Linking with Nasal Consonants

Jun 16, 2021

Linking with Nasal Consonants

6/16/2021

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(Video Transcript)

Hi, I’m Julie from San Diego Voice and Accent, and today I’m going to talk about how to link words together using the nasal consonants.

 

If you want to sound smooth and natural when you speak English, you need to perfect your linking skills. Linking refers to the connections between words and syllables in spoken English. 

 

And in English, linking happens as often as it can. As soon as two words, or two syllables, come up next to each other, it’s almost like they become one big word. This helps English to sound smooth, fluid, and connected.

 

I’ve talked about linking in prior videos, so if you’re new to the concept of linking, please review my earlier videos so you can learn more about it.

 

In this video, I'm going to discuss how to link words together using the nasal consonants M, N, and NG.

 

Linking with nasal consonants

There are two types of linking situations that can occur with the nasal consonants. One situation is linking a word that ends with a nasal consonant to a word that begins a vowel, such as the phrases in a house or running around

 

The next situation is linking a word that ends with a nasal consonant to a word that begins with a consonant, such as the phrases time to go and ham sandwich

 

Let’s talk about consonant to vowel linking first.

 

Consonant to vowel linking: N and M consonants

I’m going to say the phrase in a house slowly, but I’ll maintain the linking that occurs between the words. Listen carefully to the N in the word in

 

In a house

In a house

 

It’s almost like the N in the word in moved over to the beginning of the next word, a. Listen again:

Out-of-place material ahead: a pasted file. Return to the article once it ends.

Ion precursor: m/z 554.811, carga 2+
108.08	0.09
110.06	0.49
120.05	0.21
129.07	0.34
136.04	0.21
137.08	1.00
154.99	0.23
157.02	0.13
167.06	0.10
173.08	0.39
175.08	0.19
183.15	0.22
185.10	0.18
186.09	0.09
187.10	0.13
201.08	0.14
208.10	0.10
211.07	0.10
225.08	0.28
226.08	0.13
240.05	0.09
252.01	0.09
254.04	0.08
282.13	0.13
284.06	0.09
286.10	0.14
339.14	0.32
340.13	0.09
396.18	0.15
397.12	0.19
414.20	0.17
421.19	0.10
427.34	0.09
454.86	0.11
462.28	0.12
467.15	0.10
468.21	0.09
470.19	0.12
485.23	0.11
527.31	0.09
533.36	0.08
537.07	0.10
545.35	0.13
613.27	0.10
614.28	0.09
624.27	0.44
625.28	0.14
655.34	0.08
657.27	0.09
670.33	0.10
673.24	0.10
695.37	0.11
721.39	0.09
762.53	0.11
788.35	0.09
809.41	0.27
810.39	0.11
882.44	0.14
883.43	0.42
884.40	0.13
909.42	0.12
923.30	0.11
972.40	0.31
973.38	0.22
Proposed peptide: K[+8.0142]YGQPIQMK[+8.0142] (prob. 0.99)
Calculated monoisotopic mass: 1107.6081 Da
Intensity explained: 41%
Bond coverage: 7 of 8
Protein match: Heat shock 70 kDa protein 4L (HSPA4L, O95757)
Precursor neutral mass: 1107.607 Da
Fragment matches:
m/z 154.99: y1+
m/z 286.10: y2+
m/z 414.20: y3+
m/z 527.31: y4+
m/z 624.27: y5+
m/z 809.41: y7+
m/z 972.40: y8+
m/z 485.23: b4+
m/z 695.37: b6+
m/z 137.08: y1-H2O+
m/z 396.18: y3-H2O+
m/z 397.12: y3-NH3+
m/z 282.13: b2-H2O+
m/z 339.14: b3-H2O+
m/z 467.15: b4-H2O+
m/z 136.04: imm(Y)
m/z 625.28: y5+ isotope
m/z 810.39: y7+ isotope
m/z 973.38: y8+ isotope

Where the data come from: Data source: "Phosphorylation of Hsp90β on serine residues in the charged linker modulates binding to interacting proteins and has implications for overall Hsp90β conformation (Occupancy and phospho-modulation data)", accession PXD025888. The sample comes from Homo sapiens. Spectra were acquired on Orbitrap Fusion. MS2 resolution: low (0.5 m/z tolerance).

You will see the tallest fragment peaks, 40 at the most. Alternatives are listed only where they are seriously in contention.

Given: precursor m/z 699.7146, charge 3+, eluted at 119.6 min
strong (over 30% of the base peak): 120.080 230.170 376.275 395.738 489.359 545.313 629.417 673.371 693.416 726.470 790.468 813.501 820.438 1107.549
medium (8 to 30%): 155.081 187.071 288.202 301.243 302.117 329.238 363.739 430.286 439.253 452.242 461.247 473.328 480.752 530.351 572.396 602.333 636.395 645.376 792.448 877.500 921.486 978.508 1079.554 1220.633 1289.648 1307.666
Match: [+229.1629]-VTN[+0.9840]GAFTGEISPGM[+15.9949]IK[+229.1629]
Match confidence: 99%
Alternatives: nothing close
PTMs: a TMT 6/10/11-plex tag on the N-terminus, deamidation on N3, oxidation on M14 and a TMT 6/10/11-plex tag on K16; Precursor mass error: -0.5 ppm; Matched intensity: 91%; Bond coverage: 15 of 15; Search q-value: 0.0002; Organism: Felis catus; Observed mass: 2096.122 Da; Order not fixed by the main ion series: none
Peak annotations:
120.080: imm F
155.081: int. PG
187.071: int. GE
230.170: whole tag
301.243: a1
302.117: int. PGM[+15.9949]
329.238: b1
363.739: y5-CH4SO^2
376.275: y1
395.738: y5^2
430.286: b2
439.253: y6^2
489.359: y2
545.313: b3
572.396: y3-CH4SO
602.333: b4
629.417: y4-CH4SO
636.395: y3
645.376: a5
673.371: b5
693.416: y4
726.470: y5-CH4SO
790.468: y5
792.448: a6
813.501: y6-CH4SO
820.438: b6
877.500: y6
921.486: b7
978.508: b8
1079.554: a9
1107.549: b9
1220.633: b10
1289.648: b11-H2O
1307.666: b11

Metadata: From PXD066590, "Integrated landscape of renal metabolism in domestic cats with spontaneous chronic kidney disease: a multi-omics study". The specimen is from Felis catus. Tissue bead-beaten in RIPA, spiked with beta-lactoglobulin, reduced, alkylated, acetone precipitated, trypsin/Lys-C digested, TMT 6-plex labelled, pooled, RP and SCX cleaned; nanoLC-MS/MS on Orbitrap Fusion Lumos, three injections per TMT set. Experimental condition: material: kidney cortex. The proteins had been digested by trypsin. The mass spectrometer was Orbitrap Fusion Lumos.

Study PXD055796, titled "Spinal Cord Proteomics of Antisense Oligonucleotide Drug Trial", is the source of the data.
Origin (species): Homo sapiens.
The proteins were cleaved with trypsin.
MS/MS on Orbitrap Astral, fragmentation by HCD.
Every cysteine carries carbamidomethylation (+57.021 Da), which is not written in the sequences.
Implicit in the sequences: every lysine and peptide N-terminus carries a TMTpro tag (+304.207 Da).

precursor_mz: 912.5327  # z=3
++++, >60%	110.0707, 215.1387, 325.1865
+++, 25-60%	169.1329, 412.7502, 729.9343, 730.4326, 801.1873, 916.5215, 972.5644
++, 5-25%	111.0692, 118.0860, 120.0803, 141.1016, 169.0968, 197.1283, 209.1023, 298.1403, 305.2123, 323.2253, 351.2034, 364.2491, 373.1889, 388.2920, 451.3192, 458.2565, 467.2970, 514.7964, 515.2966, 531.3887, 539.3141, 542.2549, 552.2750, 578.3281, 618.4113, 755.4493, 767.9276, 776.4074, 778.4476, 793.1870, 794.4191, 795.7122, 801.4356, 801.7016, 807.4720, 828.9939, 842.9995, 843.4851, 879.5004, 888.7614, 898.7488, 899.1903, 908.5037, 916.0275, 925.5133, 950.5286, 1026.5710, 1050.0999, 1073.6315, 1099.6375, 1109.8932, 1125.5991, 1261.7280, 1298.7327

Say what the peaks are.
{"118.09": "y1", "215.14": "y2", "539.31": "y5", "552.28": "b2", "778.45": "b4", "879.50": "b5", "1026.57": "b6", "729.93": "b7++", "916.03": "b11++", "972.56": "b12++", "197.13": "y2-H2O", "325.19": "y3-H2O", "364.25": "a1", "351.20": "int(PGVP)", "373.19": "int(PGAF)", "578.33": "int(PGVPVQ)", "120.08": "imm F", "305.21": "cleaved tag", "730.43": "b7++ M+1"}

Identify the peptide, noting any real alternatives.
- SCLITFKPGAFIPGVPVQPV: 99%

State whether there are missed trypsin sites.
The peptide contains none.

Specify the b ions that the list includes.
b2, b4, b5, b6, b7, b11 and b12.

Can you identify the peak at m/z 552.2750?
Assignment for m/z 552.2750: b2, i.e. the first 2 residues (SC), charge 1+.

In a house

In a house

 

That’s exactly what happened! The N in the word in moved over to the beginning of the next word. So the words in a sounded like one word, inna

 

In a 

In a

In a house

 

This also happens with the M consonant, such as:

 

The time is now.

 

Time is now

 

Time is now

 

The words time and is merged into one word, timeis

 

Time is

Time is

Time is now

 

Consonant to vowel linking: NG consonant

The same thing happens with the NG consonant, such as:

 

Sing a song

Sing a song

Sing a song

Sing a song

 

The words sing and a merged into one word, singa.

 

Sing a

Sing a

Sing a song

 

In some American accents, like the accent spoken by some people who live in New York, a G consonant is inserted after the NG when you link that word to a vowel. So for some native speakers, the phrase sing a song might become 

 

Sing - guh song

Sing - guh song

 

So the words sing and a might sound like 

 

sing - guh

 

However, that is not the accent that I use, so I don’t add in a G sound when linking the NG consonant to a vowel.

 

Consonant to consonant linking in English

The next type of linking that can occur is when you link a nasal consonant to another consonant. This type of linking can become a bit more confusing because there are many more consonant to consonant combinations than there are consonant to vowel combinations, and sometimes the pronunciation of one consonant will change to become more similar to the consonant it connects to.